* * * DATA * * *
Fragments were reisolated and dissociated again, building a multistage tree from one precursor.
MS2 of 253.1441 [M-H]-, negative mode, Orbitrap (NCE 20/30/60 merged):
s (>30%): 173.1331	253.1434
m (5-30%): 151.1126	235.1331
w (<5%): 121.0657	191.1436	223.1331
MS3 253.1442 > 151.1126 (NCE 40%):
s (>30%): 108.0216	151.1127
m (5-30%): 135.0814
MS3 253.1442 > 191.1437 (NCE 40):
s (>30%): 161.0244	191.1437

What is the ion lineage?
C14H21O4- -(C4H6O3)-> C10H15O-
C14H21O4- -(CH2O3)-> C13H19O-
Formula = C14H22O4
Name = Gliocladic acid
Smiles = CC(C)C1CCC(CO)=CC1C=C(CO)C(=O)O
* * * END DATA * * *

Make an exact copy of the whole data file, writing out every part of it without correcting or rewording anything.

Fragments were reisolated and dissociated again, building a multistage tree from one precursor.
MS2 of 253.1441 [M-H]-, negative mode, Orbitrap (NCE 20/30/60 merged):
s (>30%): 173.1331	253.1434
m (5-30%): 151.1126	235.1331
w (<5%): 121.0657	191.1436	223.1331
MS3 253.1442 > 151.1126 (NCE 40%):
s (>30%): 108.0216	151.1127
m (5-30%): 135.0814
MS3 253.1442 > 191.1437 (NCE 40):
s (>30%): 161.0244	191.1437

What is the ion lineage?
C14H21O4- -(C4H6O3)-> C10H15O-
C14H21O4- -(CH2O3)-> C13H19O-
Formula = C14H22O4
Name = Gliocladic acid
Smiles = CC(C)C1CCC(CO)=CC1C=C(CO)C(=O)O